TAMPA — Once slated for December, a Hillsborough County Commission vote on a sales tax increase for transportation projects is now likely to come no earlier than February, County Administrator Mike Merrill said.
The vote has been postponed because of problems scheduling a commission workshop on mobility fees, a vital component of the overall transportation plan called Go Hillsborough. Mobility fees, once adopted, will make developers pay more toward transportation improvements connected to their new subdivisions or commercial projects, county leaders say.
The workshop is now scheduled for Feb. 4. Barring some unforeseen developments, Merrill said he thinks the county commission could vote at its Feb. 17 meeting to set a referendum for next November on a half-cent-per-dollar sales tax increase.
If passed, the money would raise $117 million a year to finance more than 400 projects, including new roads and road resurfacing, bike and walking trails, expanded bus service and a pilot commuter rail in Tampa.
“We’re going to spend January talking about projects and the plan, and then talk about revenues in February,” Merrill said. “I think it will still be my plan to bring the ordinance to the board for both the mobility fees and the sales tax at the second meeting in February.”
In some ways, delaying the commission vote on the tax could be a good thing for proponents. Go Hillsborough is still under the cloud of a sheriff’s office investigation Merrill requested in September. Investigators are looking into suspicions about back-room dealings in the hiring of the Go Hillsborough consultant, engineering firm Parsons Brinckerhoff.
Merrill said the investigation will be completed by Christmas, removing an obstacle that has stymied public deliberations on the transportation plan and tax. If no criminal activity is found, the public discussion can get back to what’s in the transportation plan.
“I think it’s great that they’re taking the time to focus on projects,” said Kevin Thurman, executive director of the pro-mass transit group Connect Tampa Bay. “I think some of the politicians have been focused on the politics of this. That’s not where the voters want us focused.”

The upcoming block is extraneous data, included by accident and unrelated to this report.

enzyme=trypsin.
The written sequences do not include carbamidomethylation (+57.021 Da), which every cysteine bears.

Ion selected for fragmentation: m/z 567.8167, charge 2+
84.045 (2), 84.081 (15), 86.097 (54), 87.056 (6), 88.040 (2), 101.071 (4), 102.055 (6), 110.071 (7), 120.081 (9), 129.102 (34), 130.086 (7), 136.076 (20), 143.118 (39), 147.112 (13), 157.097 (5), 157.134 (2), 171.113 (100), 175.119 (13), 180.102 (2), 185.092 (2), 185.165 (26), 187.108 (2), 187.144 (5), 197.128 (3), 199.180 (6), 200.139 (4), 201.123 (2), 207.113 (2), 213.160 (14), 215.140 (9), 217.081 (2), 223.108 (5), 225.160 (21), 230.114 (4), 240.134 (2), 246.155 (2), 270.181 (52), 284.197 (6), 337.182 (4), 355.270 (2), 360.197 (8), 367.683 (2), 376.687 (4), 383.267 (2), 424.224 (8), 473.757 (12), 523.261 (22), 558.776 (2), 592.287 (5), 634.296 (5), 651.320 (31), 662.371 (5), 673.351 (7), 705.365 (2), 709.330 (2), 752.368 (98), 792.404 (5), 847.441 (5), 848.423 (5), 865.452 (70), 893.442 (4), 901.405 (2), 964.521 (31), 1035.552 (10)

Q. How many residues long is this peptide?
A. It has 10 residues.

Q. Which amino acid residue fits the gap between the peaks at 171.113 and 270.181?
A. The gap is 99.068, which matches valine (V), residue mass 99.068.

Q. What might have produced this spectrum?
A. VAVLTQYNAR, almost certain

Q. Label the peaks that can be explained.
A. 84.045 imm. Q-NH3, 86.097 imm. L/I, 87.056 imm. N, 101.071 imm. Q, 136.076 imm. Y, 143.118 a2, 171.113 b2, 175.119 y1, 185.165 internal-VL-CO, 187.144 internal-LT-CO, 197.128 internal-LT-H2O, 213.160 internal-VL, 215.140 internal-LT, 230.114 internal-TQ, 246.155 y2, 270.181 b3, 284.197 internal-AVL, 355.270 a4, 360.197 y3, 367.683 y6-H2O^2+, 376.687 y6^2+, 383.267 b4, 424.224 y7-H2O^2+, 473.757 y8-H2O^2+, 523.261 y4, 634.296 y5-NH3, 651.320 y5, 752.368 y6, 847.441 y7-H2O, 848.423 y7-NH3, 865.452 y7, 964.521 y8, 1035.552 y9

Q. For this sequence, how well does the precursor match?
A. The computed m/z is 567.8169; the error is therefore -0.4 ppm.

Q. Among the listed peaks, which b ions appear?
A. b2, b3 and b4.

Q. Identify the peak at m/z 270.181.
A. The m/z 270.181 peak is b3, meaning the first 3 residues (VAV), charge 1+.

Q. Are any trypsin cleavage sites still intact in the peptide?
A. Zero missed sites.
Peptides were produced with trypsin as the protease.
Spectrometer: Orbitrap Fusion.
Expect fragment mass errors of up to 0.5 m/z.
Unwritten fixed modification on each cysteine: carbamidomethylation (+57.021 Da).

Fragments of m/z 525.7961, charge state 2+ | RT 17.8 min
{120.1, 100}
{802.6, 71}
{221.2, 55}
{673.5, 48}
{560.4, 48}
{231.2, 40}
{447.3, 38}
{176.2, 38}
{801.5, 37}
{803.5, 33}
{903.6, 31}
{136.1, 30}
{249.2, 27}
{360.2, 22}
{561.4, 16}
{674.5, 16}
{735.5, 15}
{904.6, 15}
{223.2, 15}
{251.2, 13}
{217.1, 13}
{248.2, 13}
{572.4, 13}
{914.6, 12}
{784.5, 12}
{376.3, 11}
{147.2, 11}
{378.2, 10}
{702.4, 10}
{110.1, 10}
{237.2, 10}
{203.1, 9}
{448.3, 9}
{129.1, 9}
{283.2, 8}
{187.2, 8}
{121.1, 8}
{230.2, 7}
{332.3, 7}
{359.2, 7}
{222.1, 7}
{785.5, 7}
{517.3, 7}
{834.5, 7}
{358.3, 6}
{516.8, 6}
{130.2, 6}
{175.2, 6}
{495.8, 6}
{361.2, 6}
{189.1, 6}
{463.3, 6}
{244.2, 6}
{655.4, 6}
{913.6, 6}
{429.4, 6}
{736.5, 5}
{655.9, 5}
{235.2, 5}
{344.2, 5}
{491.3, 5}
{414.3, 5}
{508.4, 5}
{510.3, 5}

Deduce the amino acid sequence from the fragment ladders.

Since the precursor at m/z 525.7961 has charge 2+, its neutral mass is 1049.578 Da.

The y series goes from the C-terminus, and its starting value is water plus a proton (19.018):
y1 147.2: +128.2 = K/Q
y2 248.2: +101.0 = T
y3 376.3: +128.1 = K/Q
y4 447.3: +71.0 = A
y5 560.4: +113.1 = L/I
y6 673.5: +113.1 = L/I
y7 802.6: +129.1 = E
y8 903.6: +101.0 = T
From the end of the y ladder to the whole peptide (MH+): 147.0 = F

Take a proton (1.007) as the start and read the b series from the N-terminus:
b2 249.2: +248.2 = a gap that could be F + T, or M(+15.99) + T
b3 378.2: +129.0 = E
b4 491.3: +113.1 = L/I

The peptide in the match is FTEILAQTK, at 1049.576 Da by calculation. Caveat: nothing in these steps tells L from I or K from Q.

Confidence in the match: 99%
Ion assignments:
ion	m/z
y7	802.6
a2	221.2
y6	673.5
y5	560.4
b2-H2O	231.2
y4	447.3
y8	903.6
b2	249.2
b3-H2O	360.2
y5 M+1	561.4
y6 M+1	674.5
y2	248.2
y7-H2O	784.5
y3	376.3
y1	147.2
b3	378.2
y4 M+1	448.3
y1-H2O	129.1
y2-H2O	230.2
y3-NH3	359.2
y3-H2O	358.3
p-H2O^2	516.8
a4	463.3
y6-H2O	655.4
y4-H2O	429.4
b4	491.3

Thurman was referring to efforts by the tea party and other conservative groups to use the Parsons Brinckerhoff controversy to derail Go Hillsborough. At recent county commission meetings, the anti-tax activists have urged commissioners to shut down Go Hillsborough, thus scuttling the tax vote next November.
At least two commissioners seemed to have been swayed by the scandal.
Commissioner Al Higginbotham, saying Go Hillsborough had “lost its way,” reneged on a campaign promise to support whatever plan came out of the city-county transportation Policy Leadership Group. The group voted 8-3 on Nov. 5 to recommend that the half-cent tax go on the ballot.
On the eve of that Policy Leadership Group vote, Commissioner Sandy Murman rolled out an alternative plan for transportation, financed by a variety of taxes and a mobility fee. Murman thus became a no vote, after months of equivocation.
The uproar over the Parsons contact began with a WTSP-TV report that suggested public relations consultant Beth Leytham played a role in getting the engineering firm hired. Leytham, who has worked under contract for Parsons, was later hired by the firm to do communications and public outreach for Go Hillsborough.
Leytham denies playing any part in getting Parsons hired and said she is cooperating with the sheriff’s office investigation.
“I’m going above and beyond to be cooperative,” she said. “I fully intend to sit down and be interviewed when they’re ready. I want to be interviewed.”
Merrill said delaying the final commission vote on the referendum is not a bad thing. A delay will give the county time to talk to the public about specific projects so people will know what they’re voting for if the sales tax gets to the ballot.
“The most important thing is that we get everybody focused on the plan — what folks are getting out of it,” Merrill said. “It’s really about a thriving economy and jobs, safe streets, and quality of life. That’s what people will be able to touch and feel with this thing.”
If the commission does vote to put the transportation plan and tax up for a vote, the county’s role in Go Hillsborough role will be over. At that point, business interests will lead a private campaign to pass the ballot measure. Beginning that campaign later rather than sooner may actually be better for the pro-tax forces, experts say.
“It seems to be the consensus that the shorter the private campaign the better,” Merrill said, “probably because it’s just a limited attention span and you want to have a more focused campaign that doesn’t get stale over longer period of time.”
If the commission passes the sales tax ordinance in February, Merrill said the private campaign could potentially start in March.